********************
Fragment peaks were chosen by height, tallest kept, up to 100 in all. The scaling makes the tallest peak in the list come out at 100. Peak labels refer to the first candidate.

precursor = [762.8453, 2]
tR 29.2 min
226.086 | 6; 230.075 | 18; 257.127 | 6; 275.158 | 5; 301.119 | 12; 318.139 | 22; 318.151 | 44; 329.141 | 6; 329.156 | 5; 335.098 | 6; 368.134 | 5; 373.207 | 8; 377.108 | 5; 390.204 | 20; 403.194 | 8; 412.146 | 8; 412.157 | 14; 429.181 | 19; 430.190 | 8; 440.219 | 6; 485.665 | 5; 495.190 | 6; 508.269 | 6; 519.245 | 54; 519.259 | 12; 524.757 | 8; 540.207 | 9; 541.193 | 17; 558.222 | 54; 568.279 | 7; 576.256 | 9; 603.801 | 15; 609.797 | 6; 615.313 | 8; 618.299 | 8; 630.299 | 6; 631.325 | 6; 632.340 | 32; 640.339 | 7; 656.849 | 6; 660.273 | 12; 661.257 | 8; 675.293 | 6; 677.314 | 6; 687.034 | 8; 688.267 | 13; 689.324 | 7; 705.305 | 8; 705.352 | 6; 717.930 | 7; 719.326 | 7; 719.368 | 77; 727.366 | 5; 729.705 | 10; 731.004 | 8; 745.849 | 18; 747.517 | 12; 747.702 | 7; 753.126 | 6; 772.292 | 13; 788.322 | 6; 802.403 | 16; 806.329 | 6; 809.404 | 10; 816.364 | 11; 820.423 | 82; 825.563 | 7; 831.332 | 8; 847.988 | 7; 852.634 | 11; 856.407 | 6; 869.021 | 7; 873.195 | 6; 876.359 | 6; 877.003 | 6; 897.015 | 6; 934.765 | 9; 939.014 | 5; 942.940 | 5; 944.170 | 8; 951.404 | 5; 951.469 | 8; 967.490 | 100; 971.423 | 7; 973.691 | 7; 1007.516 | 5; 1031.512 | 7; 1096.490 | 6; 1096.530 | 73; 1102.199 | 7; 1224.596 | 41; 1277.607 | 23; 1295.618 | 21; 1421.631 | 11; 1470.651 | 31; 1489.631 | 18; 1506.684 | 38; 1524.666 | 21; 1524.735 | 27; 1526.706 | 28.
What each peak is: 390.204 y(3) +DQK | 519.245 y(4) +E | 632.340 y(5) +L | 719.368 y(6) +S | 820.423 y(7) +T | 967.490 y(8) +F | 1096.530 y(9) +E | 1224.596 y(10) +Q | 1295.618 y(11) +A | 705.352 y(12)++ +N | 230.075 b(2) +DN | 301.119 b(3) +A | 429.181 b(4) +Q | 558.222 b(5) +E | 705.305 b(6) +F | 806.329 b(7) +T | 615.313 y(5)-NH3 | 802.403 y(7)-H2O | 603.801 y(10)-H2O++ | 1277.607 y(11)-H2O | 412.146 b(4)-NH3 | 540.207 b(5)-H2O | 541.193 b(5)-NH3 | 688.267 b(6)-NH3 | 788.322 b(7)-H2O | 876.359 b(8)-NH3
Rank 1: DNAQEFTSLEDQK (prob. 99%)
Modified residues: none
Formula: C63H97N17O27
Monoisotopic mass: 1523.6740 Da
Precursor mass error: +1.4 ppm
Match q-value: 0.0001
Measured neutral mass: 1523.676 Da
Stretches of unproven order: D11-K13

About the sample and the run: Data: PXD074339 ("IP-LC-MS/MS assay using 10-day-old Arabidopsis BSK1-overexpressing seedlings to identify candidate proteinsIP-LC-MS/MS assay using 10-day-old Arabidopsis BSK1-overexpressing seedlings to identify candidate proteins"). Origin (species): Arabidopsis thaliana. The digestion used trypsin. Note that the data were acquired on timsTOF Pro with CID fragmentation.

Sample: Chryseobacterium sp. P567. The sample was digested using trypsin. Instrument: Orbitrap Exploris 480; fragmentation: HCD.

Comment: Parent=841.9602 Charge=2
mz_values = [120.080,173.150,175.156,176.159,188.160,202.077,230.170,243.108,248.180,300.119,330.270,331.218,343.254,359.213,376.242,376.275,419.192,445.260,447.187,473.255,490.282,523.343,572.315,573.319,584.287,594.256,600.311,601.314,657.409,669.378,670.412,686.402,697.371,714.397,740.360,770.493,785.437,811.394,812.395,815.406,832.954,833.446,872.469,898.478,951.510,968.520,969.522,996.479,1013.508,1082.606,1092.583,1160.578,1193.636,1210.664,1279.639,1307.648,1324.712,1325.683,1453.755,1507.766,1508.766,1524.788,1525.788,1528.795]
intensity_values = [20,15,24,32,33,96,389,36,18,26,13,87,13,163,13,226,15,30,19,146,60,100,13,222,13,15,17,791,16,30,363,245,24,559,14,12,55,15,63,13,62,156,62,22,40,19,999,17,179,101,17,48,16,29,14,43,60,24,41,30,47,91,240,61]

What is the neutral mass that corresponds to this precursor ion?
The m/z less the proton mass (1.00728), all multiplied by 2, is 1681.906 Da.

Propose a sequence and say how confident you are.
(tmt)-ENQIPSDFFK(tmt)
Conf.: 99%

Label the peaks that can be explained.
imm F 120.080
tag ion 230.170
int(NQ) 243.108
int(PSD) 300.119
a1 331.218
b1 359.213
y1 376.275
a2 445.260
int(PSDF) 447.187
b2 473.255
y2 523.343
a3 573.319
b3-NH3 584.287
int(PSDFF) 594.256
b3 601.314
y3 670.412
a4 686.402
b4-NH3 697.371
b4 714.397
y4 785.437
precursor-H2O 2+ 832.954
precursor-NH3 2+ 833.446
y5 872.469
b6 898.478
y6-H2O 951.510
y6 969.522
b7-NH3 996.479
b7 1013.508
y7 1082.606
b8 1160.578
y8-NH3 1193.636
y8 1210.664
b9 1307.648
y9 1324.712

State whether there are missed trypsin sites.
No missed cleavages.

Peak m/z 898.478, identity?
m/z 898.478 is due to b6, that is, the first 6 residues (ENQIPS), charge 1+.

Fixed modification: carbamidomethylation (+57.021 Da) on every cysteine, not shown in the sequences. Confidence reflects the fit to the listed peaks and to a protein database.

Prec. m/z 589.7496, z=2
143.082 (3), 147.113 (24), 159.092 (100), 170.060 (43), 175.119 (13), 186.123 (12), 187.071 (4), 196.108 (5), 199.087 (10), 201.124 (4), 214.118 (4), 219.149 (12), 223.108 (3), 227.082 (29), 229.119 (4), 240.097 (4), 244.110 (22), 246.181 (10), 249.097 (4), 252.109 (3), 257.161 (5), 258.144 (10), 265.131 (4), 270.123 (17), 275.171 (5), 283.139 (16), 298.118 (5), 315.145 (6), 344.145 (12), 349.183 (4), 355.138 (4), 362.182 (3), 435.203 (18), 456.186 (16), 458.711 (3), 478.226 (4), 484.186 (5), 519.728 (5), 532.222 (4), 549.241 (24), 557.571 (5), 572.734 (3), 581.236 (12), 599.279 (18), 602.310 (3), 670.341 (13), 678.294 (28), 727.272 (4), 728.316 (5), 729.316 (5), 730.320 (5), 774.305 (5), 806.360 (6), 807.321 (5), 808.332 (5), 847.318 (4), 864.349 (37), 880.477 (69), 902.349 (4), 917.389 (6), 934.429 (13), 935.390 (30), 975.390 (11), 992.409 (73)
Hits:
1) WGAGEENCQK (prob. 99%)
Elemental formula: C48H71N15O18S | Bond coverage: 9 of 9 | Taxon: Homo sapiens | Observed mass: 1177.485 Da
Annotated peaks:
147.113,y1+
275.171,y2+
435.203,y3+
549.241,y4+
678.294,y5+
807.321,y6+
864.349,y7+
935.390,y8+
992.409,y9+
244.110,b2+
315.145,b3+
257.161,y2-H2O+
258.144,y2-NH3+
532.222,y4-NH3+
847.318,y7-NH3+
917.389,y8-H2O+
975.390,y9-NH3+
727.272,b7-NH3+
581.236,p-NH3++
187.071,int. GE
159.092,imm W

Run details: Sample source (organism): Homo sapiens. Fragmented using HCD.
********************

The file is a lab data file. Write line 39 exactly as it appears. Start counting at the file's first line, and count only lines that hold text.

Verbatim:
b3 601.314